Which is more important for our kids? Making them stronger or smarter?

Having high expectations of every child is important. Teachers should leave assumptions/bias at the door and recognise that all children need high expectations. Help make children strong & smart and you help make our nation stronger and smarter.

Dr Chris Sarra

My mum dreamt of being an archaeologist when she was a child. It was an ambition she was denied, not because she was intellectually incapable but because she was only allowed to stay at school until year 3. When I asked her why, she replied: “I guess they just thought of us as uncivilised natives, and that we weren’t capable of learning.”

My mother was sold short by low _ or rather no _ expectations of Aboriginal people. This attitude persisted in my time at school. Handing back a test, my year 11 teacher joked: “Sarra got 75 per cent. Must have been an easy test!” I laughed along with the rest of the class, and it was only years later when I was studying to be a teacher that I questioned whether or not my teachers’ expectations had stifled my sense of who I was and what I could…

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8 comments on “Which is more important for our kids? Making them stronger or smarter?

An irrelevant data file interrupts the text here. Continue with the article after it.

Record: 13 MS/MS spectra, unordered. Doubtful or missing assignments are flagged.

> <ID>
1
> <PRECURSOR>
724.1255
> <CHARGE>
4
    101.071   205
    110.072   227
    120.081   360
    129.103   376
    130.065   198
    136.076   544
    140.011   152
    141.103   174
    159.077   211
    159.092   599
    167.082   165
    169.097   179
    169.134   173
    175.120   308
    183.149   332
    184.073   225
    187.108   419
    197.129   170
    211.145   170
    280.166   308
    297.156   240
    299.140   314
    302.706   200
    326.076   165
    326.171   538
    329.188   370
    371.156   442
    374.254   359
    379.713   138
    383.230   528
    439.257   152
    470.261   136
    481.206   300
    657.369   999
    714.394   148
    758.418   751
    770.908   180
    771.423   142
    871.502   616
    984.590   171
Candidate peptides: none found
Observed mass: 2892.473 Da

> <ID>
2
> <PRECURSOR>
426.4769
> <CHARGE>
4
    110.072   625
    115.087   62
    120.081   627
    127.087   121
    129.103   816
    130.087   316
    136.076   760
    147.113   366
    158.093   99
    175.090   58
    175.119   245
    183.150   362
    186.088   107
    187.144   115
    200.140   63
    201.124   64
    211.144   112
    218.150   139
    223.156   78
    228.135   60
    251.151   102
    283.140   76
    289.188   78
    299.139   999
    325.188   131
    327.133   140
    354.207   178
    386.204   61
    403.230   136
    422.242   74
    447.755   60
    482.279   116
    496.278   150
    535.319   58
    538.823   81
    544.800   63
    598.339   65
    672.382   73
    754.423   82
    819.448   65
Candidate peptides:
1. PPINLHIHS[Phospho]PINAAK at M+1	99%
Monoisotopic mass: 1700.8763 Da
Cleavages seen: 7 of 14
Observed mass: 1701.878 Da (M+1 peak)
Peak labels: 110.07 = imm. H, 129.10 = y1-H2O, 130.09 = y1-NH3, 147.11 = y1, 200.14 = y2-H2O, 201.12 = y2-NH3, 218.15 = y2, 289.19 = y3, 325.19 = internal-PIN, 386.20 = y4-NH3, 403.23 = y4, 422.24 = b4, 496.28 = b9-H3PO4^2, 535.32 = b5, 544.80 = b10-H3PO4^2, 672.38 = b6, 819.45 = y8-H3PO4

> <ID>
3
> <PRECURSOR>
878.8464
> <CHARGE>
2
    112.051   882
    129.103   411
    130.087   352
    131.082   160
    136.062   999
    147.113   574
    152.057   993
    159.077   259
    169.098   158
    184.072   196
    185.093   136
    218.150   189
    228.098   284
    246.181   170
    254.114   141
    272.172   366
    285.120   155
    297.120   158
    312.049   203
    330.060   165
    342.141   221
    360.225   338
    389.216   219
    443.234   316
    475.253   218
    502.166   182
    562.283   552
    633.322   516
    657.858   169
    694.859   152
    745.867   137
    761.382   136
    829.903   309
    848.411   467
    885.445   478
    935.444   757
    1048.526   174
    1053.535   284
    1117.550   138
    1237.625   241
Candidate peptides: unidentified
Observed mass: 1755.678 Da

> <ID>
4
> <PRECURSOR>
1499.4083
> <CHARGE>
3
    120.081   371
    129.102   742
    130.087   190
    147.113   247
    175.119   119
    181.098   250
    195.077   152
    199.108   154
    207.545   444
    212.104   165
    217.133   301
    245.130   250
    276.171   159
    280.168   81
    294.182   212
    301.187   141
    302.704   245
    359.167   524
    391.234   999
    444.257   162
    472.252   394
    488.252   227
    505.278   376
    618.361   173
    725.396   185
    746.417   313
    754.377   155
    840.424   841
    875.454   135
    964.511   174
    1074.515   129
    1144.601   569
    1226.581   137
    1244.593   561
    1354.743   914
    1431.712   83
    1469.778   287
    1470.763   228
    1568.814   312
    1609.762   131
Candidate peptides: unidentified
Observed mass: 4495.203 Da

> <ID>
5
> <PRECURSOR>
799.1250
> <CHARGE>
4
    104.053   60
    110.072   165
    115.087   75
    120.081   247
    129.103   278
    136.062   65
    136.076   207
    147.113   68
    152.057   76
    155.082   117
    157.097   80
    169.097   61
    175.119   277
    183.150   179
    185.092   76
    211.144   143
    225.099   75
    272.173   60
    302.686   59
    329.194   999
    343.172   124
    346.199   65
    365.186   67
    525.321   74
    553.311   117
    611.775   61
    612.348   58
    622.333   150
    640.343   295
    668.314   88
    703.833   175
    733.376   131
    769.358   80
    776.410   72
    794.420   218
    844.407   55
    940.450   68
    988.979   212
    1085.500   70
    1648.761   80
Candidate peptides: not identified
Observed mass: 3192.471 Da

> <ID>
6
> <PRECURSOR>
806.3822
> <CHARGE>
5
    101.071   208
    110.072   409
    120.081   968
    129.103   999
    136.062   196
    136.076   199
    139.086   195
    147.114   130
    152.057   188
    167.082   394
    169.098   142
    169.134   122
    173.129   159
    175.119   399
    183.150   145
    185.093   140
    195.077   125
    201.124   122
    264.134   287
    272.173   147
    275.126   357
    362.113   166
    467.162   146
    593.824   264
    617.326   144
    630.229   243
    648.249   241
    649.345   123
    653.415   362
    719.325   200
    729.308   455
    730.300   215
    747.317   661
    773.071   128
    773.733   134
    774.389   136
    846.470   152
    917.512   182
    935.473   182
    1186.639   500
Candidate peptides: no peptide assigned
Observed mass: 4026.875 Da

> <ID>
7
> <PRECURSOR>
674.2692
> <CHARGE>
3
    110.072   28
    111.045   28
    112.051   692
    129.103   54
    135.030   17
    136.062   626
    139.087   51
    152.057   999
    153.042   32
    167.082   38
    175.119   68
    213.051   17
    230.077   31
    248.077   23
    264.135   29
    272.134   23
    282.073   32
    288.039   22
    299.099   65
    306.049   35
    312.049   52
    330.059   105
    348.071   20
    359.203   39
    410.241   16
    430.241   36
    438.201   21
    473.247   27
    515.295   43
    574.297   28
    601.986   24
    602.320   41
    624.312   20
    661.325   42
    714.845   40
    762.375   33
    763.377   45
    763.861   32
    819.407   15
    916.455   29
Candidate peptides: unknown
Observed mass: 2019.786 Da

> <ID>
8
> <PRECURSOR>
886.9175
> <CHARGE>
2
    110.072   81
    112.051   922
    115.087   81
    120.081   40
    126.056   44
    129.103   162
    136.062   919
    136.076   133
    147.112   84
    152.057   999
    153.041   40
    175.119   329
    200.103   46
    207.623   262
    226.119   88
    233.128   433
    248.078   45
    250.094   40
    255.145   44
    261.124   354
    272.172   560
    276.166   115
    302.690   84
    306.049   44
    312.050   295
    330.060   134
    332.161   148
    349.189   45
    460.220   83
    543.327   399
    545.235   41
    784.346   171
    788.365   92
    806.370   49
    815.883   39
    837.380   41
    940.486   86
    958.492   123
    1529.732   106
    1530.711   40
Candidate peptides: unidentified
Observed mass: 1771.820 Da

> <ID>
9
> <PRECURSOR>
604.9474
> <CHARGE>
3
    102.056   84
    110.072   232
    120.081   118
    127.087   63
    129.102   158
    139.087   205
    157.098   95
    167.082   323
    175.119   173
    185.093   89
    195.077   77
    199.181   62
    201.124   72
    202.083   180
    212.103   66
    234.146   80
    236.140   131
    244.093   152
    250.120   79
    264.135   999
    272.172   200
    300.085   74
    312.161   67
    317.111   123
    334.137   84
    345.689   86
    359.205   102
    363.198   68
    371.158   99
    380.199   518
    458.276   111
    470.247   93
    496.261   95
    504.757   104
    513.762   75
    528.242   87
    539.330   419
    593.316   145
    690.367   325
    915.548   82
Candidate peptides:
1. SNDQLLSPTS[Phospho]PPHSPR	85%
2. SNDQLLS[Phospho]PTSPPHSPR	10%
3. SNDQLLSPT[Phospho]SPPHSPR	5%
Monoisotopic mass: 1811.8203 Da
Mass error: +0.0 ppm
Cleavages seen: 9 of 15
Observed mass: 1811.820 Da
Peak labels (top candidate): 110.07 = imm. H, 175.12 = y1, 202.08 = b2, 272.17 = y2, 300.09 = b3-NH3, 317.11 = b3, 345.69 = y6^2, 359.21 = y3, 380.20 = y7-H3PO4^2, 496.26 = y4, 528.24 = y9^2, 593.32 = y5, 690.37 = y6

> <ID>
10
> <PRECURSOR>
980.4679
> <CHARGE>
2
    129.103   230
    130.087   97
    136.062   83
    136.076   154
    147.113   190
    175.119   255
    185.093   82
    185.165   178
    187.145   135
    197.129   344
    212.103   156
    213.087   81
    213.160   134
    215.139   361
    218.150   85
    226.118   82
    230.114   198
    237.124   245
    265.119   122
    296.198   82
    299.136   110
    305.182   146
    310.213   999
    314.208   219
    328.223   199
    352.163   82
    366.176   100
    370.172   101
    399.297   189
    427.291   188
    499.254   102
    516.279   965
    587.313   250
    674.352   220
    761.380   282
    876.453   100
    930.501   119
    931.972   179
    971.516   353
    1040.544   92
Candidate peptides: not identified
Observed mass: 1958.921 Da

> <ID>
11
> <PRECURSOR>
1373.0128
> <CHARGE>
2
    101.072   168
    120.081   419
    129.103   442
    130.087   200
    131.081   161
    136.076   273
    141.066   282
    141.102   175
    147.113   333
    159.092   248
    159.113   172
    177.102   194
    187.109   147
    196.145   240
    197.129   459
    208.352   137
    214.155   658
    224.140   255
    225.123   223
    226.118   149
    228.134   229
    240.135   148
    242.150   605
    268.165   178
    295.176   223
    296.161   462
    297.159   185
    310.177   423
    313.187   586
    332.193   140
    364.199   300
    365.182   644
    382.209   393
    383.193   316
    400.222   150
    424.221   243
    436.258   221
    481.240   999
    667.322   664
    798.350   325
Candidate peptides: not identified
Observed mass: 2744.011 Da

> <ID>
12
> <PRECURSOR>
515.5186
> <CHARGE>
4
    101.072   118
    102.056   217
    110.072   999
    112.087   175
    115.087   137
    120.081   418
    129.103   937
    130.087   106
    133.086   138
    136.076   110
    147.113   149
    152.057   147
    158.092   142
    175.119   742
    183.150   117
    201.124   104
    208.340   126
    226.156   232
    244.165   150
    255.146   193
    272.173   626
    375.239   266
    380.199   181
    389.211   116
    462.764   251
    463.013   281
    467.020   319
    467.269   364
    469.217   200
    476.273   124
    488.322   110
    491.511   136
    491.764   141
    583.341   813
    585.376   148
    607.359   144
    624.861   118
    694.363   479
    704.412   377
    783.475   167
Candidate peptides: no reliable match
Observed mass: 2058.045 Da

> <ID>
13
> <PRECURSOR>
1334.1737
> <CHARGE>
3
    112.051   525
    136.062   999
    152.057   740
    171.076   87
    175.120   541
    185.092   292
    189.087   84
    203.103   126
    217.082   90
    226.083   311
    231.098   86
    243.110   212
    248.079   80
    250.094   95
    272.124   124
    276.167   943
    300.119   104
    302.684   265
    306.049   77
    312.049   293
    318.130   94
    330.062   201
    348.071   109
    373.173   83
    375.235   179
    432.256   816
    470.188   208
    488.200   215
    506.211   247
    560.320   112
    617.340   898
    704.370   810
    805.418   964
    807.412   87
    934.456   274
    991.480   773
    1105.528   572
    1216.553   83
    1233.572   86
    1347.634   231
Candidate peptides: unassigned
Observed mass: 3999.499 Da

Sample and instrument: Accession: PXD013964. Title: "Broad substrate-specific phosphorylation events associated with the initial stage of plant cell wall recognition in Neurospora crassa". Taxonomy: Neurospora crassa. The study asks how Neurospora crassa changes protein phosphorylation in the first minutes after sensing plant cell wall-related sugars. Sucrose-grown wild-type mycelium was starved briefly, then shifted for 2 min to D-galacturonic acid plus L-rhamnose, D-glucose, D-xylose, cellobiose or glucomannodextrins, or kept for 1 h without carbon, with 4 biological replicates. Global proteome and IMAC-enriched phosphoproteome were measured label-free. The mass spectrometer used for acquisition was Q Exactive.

1. Marg Seydel says:

    Sometimes children need more than their parents to encourage them on….I had a Welfare Officer who told me I could be a Nurse or a Teacher!


  2. Thank you for a provocative re-blog Elke. We have the same issues in our indigenous communities where the dominant culture imposes itself on the local culture. There was good research which demonstrated that linking one’s traditions and culture to schooling was a great bridge for many children. It included retaining language, stories, traditions, etc. and inviting community elders into the classroom and taking children into the community and onto the land.


    • elketeaches says:

      Hi Ivon.

      It’s so good to hear from you, it’s been a while. I hope all is well with you. Yes, I think retaining language etc is really important but it appears there will always be dispute and criticism about how much embedded (or integrated) indigenous learning should occur and when & where.

      We recently recognised Indigenous students at our school via NAIDOC week. NAIDOC stands for National Aborigines and Islanders Day Observance Committee. I supported their efforts by purchasing a shirt they created and wore it at school. It’s amazing how many kids were impressed to see me & other teachers wear it but also how many non-Indigenous students who were unaware of NAIDOC.

      Enjoy the rest of your summer over there.



      • I am doing well Elke. I had not seen many postings from you recently and enjoy the ones you post. It sounds like you are keeping busy. I guess it is winter there, so enjoy your Australian winter.

        Creating awareness is an important first step.


  3. Margaret says:

    If kids do not learn our Indigenous history somewhat they will never make the right connections!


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